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Fence Stain 101: How to Stain Like a Pro

Wood Fence StainStaining is an important part of maintaining your wood fence, but many people are intimidated by the process. Don’t be! With the right knowledge, you can give your wood fence a professional stain job.

Now that you’ve cleaned and prepped your wood fence, here are the most common questions we hear about applying fence stain:

When is the best time to stain my fence?

Stain should be applied in temperate, dry weather, so make sure that your neighborhood will be clear of rain for the next few days. Too much sun can also have an adverse affect on the stain as it dries. Try to choose a streak of cloudy weather for staining your fence.

If your wood fence is new, you need to let it set for a few days in warm, sunny weather so the moisture will evaporate from the wood. If you’ve recently pressure washed your fence, wait until it dries thoroughly. Too much moisture in the wood will prevent the stain from penetrating properly.

What type of stain should I use?

Here’s a chart comparing the different types of stains available. Black indicates a high rating, while white indicates a low rating.

UV protection Natural wood color Durable Earth friendly Absorbs into wood Easily applied
Clear Water-
based
Semi-
transparent
Natural oil-based
Solid Synthetic/ petroleum-based

How do I work around my shrubs and plants?

If there are any shrubs or bushes right up against the fence, one trick is to take a wide piece of plywood or a wood board and prop it between the fence and the bush. When you’re applying stain, you can safely lean on the board to gain access to the fence without having to cut any branches off.

To protect nearby grass, spread a plastic tarp or some newspapers at the base of the fence in case stain drips onto the ground. It’s also a good idea to stick painter’s tape on all metal hardware components like the gate latch, hinges, and any other non-wood parts.

How should I apply the fence stain?

There are a few methods for applying stain:

  • Paintbrush. A traditional paintbrush is a reliable option. Use a smaller 2-inch brush when working in small areas between the fence boards, in cracks, and on fence posts and rails.
  • Garden pump sprayer. Also a reliable method, as long as you wear protection. Outfit yourself with goggles, gloves, a breathing filter or mask, and protective clothes.
  • Roller. This method often leaves uneven marks that need to be touched up.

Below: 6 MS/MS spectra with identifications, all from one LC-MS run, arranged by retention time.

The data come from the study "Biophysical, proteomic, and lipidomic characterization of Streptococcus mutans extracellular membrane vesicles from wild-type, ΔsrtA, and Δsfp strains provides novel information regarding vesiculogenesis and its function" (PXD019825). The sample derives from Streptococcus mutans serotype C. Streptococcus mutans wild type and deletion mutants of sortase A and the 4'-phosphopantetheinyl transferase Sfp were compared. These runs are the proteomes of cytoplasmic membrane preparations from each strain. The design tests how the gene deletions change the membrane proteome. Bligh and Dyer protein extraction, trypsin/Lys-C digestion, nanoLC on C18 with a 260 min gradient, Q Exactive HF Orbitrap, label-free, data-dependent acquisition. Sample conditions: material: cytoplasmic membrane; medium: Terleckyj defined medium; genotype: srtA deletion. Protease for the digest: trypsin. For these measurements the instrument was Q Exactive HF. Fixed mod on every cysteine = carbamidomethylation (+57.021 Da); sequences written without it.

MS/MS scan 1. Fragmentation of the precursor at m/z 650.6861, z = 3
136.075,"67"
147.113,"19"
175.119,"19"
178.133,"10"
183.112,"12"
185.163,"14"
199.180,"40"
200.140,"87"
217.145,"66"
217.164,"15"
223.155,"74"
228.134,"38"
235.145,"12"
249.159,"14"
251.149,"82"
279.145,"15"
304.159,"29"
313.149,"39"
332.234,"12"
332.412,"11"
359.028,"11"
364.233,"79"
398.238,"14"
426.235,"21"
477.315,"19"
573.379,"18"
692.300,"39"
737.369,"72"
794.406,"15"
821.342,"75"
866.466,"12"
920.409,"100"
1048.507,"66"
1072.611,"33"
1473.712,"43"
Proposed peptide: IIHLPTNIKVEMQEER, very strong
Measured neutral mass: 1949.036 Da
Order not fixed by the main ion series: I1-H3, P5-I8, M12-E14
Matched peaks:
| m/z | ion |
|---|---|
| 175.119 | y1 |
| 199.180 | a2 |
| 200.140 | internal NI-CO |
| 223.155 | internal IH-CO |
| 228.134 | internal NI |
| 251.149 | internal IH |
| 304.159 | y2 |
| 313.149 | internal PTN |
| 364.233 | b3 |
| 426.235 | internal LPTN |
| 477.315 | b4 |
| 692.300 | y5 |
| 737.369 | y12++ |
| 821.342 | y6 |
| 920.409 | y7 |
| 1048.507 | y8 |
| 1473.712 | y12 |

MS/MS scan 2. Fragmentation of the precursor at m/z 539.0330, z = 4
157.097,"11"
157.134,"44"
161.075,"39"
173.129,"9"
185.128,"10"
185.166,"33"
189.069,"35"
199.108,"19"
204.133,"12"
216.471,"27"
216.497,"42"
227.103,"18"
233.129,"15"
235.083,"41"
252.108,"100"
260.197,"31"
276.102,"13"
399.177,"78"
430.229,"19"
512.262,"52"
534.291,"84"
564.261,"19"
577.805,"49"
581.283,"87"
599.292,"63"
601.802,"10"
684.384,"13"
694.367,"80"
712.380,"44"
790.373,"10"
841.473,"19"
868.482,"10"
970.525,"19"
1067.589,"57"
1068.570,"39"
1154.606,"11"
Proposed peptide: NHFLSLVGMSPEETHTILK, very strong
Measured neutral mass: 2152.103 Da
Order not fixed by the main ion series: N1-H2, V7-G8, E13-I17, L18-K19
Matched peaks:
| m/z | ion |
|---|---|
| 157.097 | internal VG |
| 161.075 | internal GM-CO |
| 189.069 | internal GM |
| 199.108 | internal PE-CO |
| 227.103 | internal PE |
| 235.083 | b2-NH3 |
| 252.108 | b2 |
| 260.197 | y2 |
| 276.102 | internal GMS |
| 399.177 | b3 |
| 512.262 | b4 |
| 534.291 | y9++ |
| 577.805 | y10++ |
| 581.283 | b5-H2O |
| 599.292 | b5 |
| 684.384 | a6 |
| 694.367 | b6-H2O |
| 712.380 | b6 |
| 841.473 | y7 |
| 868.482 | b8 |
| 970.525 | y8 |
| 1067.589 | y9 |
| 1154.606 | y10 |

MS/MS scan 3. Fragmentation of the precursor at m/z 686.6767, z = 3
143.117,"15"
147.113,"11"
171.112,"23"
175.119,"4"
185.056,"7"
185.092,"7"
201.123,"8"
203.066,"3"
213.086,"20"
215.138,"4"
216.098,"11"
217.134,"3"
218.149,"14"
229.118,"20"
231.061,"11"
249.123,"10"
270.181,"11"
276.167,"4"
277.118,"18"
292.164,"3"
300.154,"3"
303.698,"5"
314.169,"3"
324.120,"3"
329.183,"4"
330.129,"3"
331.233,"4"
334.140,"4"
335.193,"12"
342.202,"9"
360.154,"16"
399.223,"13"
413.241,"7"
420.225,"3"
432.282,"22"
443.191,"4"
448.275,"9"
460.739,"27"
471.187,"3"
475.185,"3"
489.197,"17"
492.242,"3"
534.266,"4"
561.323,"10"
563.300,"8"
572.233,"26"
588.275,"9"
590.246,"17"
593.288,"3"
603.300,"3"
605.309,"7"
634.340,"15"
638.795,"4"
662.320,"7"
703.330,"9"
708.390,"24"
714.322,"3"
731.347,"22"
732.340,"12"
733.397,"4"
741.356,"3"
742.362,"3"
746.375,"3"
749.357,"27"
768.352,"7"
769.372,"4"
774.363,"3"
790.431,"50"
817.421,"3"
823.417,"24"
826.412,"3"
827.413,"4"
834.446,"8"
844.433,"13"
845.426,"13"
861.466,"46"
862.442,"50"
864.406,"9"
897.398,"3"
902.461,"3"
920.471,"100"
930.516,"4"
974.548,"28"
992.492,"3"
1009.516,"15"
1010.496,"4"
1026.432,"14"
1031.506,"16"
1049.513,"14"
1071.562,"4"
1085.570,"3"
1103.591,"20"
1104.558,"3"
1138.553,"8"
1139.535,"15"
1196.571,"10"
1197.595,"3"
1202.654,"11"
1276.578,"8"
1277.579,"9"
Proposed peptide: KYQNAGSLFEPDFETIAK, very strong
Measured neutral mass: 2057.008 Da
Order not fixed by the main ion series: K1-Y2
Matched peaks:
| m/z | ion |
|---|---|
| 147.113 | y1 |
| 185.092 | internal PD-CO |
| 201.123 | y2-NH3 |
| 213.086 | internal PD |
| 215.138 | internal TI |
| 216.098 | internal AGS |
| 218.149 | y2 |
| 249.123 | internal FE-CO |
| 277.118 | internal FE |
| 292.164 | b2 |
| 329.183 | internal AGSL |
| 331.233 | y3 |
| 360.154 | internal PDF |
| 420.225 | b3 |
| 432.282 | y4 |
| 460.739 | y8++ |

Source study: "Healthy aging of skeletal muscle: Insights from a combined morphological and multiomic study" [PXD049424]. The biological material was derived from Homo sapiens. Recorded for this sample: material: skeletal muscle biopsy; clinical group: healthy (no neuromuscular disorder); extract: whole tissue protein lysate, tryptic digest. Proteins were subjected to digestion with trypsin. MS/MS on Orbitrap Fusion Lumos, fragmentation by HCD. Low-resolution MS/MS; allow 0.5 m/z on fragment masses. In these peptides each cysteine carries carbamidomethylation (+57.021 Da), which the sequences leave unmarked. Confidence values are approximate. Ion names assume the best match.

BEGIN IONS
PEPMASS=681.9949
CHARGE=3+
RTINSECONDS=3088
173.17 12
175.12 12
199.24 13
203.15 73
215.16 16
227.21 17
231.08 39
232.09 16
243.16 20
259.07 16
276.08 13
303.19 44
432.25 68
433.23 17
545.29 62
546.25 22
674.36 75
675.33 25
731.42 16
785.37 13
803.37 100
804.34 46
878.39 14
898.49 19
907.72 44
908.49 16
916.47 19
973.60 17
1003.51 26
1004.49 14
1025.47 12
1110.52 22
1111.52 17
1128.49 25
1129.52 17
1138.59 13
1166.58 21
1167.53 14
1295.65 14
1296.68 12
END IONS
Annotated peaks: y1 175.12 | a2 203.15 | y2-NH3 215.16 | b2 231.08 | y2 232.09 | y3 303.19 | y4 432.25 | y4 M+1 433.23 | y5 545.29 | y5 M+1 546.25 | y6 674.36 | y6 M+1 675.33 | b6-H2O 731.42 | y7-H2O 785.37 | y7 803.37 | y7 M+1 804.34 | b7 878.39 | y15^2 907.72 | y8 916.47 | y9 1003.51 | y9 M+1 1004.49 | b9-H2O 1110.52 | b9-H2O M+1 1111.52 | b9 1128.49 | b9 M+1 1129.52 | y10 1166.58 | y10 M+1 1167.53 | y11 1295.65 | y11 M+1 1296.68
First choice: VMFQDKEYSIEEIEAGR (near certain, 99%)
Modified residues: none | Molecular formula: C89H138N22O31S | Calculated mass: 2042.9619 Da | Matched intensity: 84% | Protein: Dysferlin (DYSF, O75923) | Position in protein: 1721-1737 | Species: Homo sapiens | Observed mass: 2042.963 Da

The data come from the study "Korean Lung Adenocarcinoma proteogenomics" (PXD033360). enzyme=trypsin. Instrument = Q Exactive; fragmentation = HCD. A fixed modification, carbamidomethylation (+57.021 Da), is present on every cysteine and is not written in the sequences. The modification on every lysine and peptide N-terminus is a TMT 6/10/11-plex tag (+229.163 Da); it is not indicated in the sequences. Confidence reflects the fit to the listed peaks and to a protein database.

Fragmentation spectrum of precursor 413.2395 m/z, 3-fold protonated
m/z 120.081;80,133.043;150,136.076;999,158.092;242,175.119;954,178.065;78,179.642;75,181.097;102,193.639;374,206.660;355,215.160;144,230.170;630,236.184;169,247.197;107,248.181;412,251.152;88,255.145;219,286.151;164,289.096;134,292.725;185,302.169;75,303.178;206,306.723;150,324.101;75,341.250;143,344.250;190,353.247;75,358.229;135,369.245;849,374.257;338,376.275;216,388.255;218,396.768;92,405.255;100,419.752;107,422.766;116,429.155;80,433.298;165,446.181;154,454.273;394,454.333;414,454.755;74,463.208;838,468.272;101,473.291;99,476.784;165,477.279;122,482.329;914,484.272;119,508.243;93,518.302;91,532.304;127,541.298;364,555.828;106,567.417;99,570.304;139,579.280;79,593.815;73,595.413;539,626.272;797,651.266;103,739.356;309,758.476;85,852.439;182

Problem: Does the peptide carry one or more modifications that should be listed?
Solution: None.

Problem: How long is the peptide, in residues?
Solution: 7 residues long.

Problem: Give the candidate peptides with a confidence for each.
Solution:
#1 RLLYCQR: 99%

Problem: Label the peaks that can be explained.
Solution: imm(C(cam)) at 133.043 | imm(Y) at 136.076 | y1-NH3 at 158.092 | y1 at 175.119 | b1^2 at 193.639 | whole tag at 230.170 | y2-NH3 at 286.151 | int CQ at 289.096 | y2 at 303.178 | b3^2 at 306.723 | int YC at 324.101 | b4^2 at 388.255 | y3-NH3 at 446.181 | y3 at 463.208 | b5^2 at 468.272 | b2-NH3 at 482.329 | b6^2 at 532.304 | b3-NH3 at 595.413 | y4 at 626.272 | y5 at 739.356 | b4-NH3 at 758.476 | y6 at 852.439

When applying coats, don’t take breaks in the middle of a stretch of fence – complete a section at a time to avoid lap marks.

You’ve got all the information you need to make your wood fence look new. But what if your goal is actually to make it look old? People often ask Rick’s how to achieve that rustic weathered look. In the final Fence Stain 101, we’ll show you how to do it while still keeping your fence protected.

Fence Stain 101 is a three-part series offering professional tips for staining your wood fence. This is the second installment.

Fence Stain 101: How to Make an Old Fence Look New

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2 Responses to “Fence Stain 101: How to Stain Like a Pro”

  1. Becky says:

    Any advise for me. Stupid fence company took 2 months to install my cedar fence. I’m in Utah and it gets down to 40 degrees during the night and snowed a week ago. The fence has been up for 2 weeks now and I really want to stain it before the winter, the stains say it needs to dry out for a while. Should I just wait until the spring?
    Any advise would be great.

    Thanks…

  2. NicoleK says:

    Hi Becky,

    Thank you for commenting! Your fence needs to dry out over a few days of warm, sunny weather; otherwise, the stain won’t penetrate properly. In the Northwest, for fences built during the winter, we do recommend waiting until spring before staining. A new fence should be able to handle the winter without stain; typically it’s the hot summer sun that causes the most aging damage. I’m not as familiar with Utah weather, however.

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